If you think that you have or might be suffering with traction alopecia, be sure to see a hair stylist and a dermatologist. For more information on keeping and maintaining a healthy hair and hairstyle, be sure to check out my blog:

Here are the Summary Points of Traction Alopecia from the informational website

· In the USA, traction alopecia is most common in African-American women due to their hair styles. Can also occur in men who use hair weaving to conceal bald areas.

· More common in children and young adults and less common in older adults.

· Traction Alopecia is reversible if detected early but can lead to permanent hair loss. Early detection is the key.

· For women, no medical treatment exists and hair grafts are their only option.

· Traction alopecia is more common in the frontal and temporal regions, but also depends on the hair style. With cornrows, hair loss is adjacent to the rows.

· Women and men who suspect they might be vulnerable to traction alopecia should change their hair style and/or reduce usage of hair chemicals, and consult their dermatologists.


  1. Nkechi

    October 20, 2008 at 3:27 am

    woooow. that was such a good article. i’m thinking of going natural for real.

  2. Nausa

    October 20, 2008 at 10:20 am

    so what is the solution, is to cut or what?

  3. regitalk

    October 21, 2008 at 2:32 am

    good article!
    I’ve really long hair am grateful for, but to be honest as the article says I’ve always been really careful about what I use and do to my hair (my body) I only relax when its really due, use attachments when I need to keep my hair for long etc
    same principles for my nails too, esp cos my manicurist advised never to fix cos i have really soft nails so i’ve stayed off that
    with my skin n nails the most simple lotion and clenser…no superman creams to get reed off my pimples n all…I wont want to sound full of myself or anything but its what i tell my friends works for my mum, its working for me
    Good luck

  4. Ony

    October 29, 2008 at 3:34 pm

    I’m not surprised. Actually, what surprises me is when many women don’t realize that it’s the obsession with artificial hair that kills the natural one.There’s no woman I’ve seen with full, naturally long hair that makes a habit of over-processing it.
    I think the way to help this is to advise women that natural hair isn’t a curse, or something that should be hidden under wigs. I was always tripped by women that would loosen one hair and then IMMEDIATELY fix another, and then act shocked that their hair was chopping. I could go ages without fixing my hair, even though it isn’t long. If you style it every week, and maybe do a little tonging for variety, it would go a long way. Half the hair styles we black women put on our heads aren’t all that nice anyway.

  5. Amina

    November 1, 2008 at 7:29 am

    Great article! My heart was aching while reading this because i know what’s it like to see hair receding and feeling powerless. I stopped getting braids and went natural for that reason. I also think that hair stylists are less informed about holistic hair care but more interested in making money instead of the client’s health.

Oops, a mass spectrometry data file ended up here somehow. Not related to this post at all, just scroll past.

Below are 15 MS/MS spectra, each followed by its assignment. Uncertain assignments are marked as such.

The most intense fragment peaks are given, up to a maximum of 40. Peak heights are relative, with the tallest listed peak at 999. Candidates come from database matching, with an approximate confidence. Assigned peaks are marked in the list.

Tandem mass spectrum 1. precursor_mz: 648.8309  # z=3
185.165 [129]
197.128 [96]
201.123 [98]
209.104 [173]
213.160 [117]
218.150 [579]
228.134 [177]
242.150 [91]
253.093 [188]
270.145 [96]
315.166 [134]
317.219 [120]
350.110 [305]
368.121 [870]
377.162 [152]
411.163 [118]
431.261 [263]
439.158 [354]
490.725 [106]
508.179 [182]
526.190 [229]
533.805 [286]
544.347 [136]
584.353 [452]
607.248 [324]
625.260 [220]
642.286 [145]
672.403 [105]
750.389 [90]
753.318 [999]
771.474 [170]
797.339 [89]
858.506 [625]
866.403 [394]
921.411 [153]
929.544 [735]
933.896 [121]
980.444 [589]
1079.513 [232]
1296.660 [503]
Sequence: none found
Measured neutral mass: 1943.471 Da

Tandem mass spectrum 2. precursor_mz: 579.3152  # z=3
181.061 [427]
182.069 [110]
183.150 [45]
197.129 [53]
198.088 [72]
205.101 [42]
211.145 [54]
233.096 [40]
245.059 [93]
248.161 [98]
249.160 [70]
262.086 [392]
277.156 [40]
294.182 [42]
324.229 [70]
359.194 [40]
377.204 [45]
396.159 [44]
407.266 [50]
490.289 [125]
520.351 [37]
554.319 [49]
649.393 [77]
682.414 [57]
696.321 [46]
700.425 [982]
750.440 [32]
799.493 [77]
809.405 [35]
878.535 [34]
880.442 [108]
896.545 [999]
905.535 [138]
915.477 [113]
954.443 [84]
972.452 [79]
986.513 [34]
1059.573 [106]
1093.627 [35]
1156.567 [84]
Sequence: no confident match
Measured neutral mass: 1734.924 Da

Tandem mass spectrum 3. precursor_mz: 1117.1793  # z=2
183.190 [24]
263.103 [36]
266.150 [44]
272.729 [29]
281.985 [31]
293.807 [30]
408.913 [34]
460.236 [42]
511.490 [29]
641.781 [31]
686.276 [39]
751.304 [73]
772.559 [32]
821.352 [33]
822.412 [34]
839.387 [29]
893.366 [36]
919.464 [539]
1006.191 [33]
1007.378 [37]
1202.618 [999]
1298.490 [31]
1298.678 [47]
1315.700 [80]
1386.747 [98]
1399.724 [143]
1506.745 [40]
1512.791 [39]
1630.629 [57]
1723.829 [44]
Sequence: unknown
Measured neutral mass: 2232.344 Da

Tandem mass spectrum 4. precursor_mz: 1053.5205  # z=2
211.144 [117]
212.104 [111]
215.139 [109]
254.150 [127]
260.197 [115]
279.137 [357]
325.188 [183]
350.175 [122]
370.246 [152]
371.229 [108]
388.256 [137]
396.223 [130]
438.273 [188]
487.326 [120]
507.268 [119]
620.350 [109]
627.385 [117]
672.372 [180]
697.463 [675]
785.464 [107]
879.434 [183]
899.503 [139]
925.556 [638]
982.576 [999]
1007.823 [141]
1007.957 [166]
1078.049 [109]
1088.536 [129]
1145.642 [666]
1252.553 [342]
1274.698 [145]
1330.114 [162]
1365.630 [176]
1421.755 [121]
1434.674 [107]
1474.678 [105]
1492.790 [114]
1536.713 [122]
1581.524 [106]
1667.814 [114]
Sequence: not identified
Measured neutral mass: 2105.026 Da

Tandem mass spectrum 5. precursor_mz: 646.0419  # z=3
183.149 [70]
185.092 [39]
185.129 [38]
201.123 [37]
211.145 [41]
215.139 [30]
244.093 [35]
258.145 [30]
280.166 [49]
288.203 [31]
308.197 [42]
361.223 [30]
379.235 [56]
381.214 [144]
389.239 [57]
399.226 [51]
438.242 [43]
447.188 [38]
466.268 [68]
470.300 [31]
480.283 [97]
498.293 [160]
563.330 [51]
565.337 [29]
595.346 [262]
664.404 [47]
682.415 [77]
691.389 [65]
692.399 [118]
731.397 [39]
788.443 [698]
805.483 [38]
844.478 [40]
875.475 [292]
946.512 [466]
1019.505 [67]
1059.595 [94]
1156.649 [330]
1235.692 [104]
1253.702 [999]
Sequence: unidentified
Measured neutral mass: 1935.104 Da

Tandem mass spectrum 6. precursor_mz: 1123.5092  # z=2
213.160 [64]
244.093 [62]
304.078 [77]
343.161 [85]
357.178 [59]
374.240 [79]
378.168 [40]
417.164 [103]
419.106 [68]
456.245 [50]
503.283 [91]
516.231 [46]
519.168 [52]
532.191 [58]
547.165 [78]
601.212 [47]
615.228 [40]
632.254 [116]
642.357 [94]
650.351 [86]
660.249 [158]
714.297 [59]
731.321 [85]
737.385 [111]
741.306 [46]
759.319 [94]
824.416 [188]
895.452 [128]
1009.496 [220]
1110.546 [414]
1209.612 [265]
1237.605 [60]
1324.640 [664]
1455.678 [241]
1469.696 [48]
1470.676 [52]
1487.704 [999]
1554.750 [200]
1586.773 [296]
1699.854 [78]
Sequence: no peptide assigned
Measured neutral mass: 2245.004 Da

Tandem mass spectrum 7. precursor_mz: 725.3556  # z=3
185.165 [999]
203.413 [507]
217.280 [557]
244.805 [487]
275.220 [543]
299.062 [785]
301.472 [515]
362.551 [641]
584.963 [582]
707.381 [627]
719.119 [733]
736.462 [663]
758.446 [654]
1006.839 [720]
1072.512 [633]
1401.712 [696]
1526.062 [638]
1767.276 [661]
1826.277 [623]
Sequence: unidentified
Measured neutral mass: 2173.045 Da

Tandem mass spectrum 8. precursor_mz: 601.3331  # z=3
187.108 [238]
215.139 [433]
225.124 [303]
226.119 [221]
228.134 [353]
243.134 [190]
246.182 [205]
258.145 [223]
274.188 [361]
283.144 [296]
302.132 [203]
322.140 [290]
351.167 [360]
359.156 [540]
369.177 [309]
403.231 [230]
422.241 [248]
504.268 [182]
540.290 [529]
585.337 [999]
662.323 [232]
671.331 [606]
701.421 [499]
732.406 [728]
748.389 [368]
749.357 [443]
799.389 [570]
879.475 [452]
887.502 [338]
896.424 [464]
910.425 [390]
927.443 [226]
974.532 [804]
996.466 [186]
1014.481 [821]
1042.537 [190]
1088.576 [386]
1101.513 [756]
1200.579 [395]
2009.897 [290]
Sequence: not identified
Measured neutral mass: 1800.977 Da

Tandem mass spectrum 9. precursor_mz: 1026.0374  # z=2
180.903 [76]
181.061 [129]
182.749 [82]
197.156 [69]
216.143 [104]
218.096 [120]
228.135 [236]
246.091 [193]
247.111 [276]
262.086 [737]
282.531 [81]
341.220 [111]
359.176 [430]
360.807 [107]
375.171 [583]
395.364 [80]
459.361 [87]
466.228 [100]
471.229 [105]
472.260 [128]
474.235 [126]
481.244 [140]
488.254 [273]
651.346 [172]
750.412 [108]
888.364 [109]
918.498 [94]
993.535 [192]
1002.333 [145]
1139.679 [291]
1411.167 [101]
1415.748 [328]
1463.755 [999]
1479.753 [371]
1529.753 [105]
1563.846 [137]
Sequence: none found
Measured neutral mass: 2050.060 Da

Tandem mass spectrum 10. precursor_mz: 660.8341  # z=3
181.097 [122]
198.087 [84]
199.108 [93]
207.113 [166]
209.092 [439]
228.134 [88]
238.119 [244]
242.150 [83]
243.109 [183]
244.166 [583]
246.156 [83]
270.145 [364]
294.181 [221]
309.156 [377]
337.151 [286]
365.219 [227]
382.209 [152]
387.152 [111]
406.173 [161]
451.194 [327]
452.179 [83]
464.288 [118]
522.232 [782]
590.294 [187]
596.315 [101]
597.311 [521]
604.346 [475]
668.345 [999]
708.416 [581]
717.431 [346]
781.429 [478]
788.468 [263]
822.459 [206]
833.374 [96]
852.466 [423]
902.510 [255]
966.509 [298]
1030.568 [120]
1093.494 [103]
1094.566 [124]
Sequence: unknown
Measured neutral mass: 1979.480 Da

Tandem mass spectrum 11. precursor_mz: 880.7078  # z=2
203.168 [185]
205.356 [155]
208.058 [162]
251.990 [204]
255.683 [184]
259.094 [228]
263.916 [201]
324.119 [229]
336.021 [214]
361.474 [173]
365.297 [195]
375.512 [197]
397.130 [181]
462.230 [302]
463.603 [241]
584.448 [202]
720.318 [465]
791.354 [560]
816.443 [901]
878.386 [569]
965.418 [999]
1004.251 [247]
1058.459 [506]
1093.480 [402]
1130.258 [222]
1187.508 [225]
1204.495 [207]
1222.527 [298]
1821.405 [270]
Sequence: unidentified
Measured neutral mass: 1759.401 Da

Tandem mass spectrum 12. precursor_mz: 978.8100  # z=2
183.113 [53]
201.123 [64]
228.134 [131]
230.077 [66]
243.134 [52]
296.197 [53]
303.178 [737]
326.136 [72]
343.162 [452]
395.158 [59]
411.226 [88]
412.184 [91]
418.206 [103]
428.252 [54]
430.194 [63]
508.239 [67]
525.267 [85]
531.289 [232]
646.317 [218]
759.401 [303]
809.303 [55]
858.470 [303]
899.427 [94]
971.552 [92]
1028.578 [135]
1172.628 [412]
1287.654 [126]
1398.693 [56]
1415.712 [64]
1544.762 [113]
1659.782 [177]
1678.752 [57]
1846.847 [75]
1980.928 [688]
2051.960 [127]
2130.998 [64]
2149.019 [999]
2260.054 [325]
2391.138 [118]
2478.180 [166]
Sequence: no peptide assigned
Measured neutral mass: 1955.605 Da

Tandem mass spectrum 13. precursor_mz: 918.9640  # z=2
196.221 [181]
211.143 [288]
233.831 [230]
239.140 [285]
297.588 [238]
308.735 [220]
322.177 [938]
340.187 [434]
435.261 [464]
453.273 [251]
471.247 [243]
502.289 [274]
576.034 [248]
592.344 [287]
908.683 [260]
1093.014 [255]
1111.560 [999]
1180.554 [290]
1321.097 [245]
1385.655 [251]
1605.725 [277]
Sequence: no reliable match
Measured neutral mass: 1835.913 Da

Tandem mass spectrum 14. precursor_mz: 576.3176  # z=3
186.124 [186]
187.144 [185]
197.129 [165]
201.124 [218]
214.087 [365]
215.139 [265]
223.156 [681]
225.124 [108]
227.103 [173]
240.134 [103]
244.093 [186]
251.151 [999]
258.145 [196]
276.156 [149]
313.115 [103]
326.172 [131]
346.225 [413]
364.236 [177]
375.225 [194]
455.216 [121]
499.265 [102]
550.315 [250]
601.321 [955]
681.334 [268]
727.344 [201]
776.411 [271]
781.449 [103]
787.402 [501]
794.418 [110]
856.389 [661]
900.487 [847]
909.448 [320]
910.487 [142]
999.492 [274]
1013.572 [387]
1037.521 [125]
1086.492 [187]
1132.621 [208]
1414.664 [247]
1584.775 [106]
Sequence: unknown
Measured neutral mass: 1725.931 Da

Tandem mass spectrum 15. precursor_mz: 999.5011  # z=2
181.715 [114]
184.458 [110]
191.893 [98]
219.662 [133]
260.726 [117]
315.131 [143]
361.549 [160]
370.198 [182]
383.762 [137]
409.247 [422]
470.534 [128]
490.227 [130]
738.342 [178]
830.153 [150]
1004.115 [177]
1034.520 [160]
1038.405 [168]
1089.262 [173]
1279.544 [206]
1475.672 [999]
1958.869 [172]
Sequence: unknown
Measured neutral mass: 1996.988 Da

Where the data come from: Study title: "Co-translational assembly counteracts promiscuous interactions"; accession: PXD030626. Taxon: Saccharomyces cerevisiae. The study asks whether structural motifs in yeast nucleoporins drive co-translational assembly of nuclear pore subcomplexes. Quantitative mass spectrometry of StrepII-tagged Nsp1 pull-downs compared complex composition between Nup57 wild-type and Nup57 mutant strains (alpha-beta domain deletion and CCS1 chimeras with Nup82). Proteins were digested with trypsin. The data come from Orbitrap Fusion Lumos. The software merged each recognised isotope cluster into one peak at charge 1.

Like you i also grew up with the adage: beauty is pain and some hairstylists encourage tight braids so it can stay longer or leaving the relaxer longer than the recommended time..
    anyways, i am glad to hear that your hairline is recovering..
    would you mind telling us what products you are currently using?
    thank you

  6. sweetie

    January 13, 2009 at 3:13 pm

    Wonderful article!, like Amina said, stylists are just concerned about making money instead of informing the clients about how to take care of one´s hair, i hope more women would come to read this artcle and be enlightened. thanks azara for posting this article.

  7. Chika

    January 17, 2009 at 8:51 am

    Great article! I never faced a damage to my hairline, however, my hair was thinning rapidly as of two years ago (and I’m in my twenties). So I did the BC and went natural; just to avoid having crappy hair. My hair is back, thick, and absolutely lovely now.
    Natural may not be for everybody, but be sure that frying your hair constantly ain’t all that!

  8. Ebony

    May 4, 2009 at 6:34 am

    ok, so then traction alopecia in your case was not irreversible? the big question is besides caring better for your hair, chopping it & going natural, what is it exactly…the main thing that is causing your hair grow back?

  9. Bebe

    June 19, 2009 at 12:47 am

    OMG, this article is really touching. It’s sad because I know a lot of women who have this problem and instead of facing up to it, they live in DENIAL and keep doing the same things that caused the hair and scalp damage in the first place: over-relaxing, tight cornrows, constant braids, and weaves with toxic glues! 🙁
    It’s no wonder most of us are addicted to those damaging hairstyles. It’s a vicious circle: the hairstyles we choose damage our natural hair, and so we need to hide it away, meaning more damage! Meanwhile we never learn to truly understand our natural hair and care for it like we should.